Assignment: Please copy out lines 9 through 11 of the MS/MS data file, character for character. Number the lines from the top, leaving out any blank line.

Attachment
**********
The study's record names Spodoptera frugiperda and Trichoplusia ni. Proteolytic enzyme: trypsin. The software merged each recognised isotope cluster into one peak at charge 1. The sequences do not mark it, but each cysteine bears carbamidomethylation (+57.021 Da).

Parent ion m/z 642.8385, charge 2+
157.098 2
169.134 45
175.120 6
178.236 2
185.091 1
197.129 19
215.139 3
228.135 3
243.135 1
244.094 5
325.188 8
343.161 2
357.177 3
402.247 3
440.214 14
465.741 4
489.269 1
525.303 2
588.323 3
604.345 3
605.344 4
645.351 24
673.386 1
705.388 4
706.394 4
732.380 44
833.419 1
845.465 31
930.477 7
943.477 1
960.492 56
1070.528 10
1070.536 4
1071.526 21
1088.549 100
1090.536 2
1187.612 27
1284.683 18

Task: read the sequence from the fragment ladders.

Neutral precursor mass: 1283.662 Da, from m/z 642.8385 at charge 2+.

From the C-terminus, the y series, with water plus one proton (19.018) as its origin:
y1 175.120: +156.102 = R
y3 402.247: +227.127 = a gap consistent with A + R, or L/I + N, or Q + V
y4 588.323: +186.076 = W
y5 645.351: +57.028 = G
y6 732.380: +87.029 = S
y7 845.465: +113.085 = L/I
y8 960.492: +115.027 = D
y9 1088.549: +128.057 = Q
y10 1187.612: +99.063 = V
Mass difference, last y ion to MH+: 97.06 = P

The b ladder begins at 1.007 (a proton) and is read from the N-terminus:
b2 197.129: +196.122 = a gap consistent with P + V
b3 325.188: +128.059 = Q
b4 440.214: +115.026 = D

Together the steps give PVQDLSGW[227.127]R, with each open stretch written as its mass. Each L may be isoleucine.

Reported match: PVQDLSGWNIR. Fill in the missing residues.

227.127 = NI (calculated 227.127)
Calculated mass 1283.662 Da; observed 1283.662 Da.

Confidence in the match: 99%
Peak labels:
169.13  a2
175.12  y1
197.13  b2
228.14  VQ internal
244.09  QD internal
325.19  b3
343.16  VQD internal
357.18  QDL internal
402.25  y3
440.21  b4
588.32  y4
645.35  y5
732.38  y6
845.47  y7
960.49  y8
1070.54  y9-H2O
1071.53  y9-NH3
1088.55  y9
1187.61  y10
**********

215.139 3
228.135 3
243.135 1